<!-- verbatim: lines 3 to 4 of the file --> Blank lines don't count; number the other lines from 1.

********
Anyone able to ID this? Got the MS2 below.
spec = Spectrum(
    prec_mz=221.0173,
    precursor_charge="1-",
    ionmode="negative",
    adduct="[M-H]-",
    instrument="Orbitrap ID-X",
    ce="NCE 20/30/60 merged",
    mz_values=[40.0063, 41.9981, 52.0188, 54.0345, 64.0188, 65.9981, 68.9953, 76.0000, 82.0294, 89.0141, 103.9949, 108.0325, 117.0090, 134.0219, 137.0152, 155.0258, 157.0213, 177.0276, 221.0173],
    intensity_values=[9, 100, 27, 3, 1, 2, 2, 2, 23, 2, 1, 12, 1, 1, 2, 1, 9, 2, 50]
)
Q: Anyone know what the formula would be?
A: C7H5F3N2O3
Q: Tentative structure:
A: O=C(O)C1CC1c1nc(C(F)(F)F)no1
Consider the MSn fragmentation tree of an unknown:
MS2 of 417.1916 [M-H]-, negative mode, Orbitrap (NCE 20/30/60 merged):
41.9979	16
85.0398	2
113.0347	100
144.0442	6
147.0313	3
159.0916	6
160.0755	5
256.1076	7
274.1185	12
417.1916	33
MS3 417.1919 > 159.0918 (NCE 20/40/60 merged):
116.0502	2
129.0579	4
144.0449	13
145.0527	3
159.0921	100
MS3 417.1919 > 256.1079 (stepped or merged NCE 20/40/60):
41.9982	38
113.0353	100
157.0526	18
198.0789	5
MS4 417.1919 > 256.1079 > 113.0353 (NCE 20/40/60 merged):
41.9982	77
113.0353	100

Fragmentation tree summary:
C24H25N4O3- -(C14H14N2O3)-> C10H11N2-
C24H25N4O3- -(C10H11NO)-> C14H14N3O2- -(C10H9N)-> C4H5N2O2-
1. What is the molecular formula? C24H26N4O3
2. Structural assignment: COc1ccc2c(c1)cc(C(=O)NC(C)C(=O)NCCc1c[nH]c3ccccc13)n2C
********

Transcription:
    prec_mz=221.0173,
    precursor_charge="1-",